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Games, Optimization, and Online Algorithms

Games, Optimization, and Online Algorithms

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Games, Optimization, and Online Algorithms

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  1. Games, Optimization, and Online Algorithms Martin Zinkevich University of Alberta November 8th, 2006

  2. Question • Does pop culture have anything to offer advanced research projects?

  3. Fun and Gamesfor Scientists • Fun problem (in scientist-ese) • (1) A problem which has a wide base of players at a variety of levels • (2) A problem which has aspects which provide interesting challenges for the human mind

  4. Fun and Gamesfor Scientists • Game problem (in scientist-ese) • (1) A problem which has a formal structure (rules) with a variety of parameter settings (opponents). • (2) A problem where the world IS out to get you.

  5. Fun and Games • “Fun” can capture aspects of difficultythat are orthogonal to the size of the state space or the algorithmic complexity of the problems involved. • “Games” are environments where issues such as: • learning-to-learncan be studied amongst a variety of opponents, and • non-stationarity can be studied in the presence of other learning agents.

  6. Two Objectives of This Talk • Finding Nash equilibria • Developing “experts” a priori in games

  7. Main Point • Algorithms that learn in self-play can be utilized to generate both an equilibrium as well as experts. • Constraint/column generation is among these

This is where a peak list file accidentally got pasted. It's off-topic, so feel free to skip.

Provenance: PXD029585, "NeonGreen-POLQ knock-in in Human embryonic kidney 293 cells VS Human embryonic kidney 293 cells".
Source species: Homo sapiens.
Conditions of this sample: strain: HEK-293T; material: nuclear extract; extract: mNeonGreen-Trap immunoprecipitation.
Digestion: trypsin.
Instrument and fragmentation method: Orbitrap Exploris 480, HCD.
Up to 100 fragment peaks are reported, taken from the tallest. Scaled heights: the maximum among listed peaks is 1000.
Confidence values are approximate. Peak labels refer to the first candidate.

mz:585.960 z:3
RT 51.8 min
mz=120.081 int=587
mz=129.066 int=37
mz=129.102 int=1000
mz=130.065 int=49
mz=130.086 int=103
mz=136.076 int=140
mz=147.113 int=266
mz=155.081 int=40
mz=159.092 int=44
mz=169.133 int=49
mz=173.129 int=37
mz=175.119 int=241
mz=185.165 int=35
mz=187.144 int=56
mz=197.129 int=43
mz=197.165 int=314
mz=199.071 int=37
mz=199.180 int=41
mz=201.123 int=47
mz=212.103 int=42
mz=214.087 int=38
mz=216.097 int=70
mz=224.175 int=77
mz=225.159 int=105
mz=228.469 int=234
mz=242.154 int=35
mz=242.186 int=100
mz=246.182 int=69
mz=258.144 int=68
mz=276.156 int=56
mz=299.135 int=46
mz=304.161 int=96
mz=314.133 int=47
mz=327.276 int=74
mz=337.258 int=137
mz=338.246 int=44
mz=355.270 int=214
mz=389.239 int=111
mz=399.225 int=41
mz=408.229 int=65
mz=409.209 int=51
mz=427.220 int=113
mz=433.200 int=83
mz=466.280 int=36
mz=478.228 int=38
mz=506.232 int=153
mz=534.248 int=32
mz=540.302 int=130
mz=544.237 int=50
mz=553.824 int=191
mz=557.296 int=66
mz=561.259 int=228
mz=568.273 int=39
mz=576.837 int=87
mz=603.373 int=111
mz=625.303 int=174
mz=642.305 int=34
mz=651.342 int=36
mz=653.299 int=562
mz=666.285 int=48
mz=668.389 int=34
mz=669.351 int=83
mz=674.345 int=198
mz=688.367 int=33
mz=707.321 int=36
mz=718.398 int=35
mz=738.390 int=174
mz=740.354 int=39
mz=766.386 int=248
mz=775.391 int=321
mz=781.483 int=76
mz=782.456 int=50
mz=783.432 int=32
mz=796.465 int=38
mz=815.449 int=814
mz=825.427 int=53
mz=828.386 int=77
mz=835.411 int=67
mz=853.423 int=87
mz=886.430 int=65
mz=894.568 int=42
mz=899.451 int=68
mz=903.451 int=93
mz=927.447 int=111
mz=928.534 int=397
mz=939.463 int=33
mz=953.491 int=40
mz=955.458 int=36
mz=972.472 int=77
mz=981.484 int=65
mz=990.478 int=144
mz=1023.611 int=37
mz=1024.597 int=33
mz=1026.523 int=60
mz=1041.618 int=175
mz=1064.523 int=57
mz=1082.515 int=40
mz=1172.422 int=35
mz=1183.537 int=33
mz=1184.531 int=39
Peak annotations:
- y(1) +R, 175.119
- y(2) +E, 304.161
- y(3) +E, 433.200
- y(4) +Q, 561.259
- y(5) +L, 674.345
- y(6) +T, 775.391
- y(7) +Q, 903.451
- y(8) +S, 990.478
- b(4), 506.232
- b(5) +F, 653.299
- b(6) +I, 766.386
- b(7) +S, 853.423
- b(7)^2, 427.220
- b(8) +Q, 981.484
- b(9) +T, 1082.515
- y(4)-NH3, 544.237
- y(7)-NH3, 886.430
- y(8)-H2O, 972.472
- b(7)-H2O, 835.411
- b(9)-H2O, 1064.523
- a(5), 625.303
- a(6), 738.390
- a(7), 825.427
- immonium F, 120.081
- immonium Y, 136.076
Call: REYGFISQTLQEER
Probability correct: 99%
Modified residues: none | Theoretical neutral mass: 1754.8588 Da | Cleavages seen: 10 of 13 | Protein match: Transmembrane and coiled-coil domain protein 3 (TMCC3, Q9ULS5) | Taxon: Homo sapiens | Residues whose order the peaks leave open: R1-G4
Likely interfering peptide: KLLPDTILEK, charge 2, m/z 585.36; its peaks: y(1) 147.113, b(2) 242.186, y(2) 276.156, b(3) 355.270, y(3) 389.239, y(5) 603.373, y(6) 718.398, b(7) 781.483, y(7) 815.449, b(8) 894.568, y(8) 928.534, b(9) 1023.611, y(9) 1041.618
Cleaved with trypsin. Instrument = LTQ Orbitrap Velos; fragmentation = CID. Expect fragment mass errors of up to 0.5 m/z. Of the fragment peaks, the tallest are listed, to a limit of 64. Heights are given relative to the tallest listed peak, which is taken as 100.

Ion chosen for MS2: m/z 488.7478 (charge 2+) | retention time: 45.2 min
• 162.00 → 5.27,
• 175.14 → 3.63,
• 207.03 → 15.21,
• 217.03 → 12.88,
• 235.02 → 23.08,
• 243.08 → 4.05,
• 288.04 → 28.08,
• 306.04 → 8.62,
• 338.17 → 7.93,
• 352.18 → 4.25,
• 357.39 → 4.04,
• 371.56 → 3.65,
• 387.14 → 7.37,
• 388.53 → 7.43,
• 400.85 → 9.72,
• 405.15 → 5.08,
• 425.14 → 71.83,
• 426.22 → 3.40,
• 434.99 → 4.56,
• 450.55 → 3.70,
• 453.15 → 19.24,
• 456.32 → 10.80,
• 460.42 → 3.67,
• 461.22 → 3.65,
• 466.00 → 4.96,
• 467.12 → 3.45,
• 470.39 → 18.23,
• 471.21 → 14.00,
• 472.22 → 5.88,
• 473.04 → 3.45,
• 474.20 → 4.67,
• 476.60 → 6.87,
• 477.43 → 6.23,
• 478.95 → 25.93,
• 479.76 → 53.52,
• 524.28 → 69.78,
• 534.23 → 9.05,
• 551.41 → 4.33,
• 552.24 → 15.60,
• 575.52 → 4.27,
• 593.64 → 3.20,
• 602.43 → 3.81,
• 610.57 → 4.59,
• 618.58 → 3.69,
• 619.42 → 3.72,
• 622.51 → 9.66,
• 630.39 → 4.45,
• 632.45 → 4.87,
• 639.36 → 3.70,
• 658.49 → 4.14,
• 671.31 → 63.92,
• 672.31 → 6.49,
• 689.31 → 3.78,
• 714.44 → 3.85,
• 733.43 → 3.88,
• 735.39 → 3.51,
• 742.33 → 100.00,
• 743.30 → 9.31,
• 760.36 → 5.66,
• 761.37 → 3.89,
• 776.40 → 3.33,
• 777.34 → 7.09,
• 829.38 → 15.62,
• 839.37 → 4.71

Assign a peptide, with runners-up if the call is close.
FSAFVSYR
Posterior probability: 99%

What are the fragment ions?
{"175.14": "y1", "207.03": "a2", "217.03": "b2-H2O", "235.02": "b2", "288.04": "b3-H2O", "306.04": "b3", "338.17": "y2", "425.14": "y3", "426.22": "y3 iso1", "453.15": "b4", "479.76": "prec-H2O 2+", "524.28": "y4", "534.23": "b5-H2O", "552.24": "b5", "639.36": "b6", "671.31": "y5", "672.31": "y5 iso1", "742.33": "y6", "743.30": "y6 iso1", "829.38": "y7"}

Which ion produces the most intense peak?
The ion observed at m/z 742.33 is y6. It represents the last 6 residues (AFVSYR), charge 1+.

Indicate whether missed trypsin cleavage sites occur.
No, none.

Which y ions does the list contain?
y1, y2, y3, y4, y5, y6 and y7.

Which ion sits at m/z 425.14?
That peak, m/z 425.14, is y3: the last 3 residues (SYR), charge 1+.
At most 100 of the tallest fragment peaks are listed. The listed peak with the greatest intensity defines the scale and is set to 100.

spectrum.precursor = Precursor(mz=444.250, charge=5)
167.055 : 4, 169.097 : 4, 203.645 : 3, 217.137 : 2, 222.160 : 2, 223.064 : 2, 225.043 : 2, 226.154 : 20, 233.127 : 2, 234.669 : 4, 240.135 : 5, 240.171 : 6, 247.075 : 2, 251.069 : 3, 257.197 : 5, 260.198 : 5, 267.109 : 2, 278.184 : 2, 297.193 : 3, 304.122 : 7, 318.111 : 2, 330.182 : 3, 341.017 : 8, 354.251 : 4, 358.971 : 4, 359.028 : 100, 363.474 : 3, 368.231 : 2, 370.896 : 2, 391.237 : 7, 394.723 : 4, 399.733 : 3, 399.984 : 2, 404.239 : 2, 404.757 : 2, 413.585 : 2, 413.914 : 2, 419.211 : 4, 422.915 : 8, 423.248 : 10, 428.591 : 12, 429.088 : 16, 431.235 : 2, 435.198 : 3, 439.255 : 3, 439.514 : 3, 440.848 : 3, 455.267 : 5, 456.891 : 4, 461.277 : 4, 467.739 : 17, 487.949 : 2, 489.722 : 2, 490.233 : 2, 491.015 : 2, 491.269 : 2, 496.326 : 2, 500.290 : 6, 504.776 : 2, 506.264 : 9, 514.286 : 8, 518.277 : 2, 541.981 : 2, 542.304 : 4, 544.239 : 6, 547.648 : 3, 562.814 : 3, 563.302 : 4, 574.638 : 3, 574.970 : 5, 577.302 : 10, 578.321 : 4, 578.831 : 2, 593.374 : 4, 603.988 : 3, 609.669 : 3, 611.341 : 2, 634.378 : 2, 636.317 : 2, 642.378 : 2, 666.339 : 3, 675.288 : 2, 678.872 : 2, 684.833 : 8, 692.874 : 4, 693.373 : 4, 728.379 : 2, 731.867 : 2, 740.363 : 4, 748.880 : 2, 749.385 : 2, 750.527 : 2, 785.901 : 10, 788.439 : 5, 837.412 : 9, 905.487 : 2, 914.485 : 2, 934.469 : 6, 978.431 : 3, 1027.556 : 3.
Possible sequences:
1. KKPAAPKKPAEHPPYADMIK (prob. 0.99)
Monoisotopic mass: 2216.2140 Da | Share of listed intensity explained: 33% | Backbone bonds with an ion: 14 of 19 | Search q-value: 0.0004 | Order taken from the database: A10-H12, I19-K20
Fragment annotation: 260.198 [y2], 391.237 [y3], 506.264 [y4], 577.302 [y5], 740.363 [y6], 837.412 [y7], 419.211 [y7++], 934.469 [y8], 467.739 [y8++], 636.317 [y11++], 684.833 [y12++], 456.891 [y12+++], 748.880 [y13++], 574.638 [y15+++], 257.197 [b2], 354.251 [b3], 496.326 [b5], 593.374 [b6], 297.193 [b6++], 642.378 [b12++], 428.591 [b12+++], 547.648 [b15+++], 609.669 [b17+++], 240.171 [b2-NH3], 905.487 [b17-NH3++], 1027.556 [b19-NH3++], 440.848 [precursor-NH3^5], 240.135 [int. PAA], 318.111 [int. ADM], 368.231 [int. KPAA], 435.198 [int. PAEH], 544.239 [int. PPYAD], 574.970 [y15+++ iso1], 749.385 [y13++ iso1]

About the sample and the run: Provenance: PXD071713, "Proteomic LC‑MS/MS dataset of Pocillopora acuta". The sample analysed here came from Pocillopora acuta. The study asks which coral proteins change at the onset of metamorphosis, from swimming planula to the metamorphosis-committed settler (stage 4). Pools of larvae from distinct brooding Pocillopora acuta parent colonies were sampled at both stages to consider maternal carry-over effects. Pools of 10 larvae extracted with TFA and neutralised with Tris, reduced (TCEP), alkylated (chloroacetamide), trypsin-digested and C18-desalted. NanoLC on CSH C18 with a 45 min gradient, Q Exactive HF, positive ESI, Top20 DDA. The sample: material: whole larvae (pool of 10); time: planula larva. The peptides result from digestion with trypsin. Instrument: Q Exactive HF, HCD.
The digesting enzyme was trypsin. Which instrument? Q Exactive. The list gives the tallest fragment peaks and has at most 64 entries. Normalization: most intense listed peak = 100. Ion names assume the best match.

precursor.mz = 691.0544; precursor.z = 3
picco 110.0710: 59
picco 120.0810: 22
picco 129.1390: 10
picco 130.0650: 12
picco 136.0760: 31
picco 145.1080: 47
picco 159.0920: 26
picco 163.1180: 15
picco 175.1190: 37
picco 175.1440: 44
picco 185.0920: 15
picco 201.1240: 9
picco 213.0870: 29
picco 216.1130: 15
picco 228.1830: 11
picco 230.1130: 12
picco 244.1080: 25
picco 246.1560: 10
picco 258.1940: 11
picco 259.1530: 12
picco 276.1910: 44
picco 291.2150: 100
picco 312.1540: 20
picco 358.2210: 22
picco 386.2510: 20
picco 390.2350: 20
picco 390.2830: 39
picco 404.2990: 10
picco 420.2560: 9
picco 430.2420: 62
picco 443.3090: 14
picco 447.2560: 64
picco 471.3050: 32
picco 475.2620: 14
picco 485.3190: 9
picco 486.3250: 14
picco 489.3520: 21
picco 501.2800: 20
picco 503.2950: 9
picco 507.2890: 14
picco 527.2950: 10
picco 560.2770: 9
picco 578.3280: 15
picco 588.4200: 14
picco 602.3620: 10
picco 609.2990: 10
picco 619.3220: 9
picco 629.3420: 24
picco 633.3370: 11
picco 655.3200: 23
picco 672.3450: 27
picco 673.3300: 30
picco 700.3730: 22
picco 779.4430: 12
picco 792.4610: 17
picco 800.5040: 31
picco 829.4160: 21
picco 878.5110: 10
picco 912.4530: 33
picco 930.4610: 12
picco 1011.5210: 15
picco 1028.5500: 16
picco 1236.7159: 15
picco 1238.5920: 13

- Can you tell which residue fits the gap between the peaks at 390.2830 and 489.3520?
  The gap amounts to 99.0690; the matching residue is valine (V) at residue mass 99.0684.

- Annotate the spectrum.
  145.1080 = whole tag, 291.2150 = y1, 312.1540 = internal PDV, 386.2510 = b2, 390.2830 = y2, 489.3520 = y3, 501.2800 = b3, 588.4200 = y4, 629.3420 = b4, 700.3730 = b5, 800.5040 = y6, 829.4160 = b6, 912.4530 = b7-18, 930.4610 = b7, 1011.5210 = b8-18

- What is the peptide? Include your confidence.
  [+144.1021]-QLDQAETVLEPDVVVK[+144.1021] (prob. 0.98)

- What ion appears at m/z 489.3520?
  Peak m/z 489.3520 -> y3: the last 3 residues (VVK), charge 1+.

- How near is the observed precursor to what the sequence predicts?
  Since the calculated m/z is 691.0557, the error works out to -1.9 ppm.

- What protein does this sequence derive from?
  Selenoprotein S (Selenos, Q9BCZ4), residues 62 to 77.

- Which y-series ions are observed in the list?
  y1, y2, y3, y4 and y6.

8. Question in This Talk • What are interesting unbalanced strategies to consider?

  9. Outline • Introduction • Iterated Best Response • Iterated Generalized Best Response • Other Applications • Conclusion

  10. Iterated Best Response(Broken Version) • One broken idea • INIT: start with an arbitrary strategy • RESPONSE: Compute the best response • REPEAT: step 2 until satisfied

  11. Hide and Seek HIDE ACTIONS:BLUE SEEK ACTIONS: RED

  12. Hide and Seek SEEK ACTIONS: RED HIDE ACTIONS:BLUE

  13. Problem: No Balance • There is no one killer strategy in some games. • Without adding some balance, there is no way to fully explore the space.

  14. What Games Require Balance? • Simultaneous move games • Imperfect Information Games (games with private information).

  15. Balancing Existing Strategies SEEK ACTIONS: RED HIDE ACTIONS:BLUE 50/50 RESTRICTED NASH 50/50

  16. Iterated Balanced Best Response • INIT: Start with strategies S for player 1 and T for player 2. • BALANCE: Make a bimatrix game and solve for equilibrium. • RESPONSE: Add the best responses to the equilibrium of the game to S and T. • REPEAT 2 and 3 until satisfied

  17. What’s The Point? • In general, equilibrium computations are significantly harder than best responses. • In practice, it is easier to compute an approximate best response than an approximate Nash equilibrium.

  18. Pure Poker • Player 1, Player 2 each receive a “card” in [0,1] (a real number) • Then, player 1 bets or checks. • If player 1 bets, player 2 calls or folds.

  19. Fold Call Fold Call Check Bet Strategies Player 1 Player 2 Probability Mass Probability Mass 1 1 0 1 0 1 Card Card

  20. Fold Call Check Pure Poker • Continuous state space • Given a strategy that splits [0,1] into a finite number of intervals and plays a fixed distribution in each interval, the best response is also of this form.

  21. F F F Call Call Call Fold Fold Call Call Fold Call Check Check Check Bet Bet Bet Check Bet B C B Pure Poker Player 2 Call Player 1 Bet Bet Call

  22. Real Poker • In one abstraction we are currently working with, each player has 625 private states, and there are about 16,000 betting sequences, for over several BILLION states. While it is possible to iterate over all possible states in a short period of time, you can’t really perform complex operations on this size of problem.

  23. Positive Results • In under a hundred iterations, this technique can approximately solve simple variants of poker, such as Kuhn and Leduc Poker.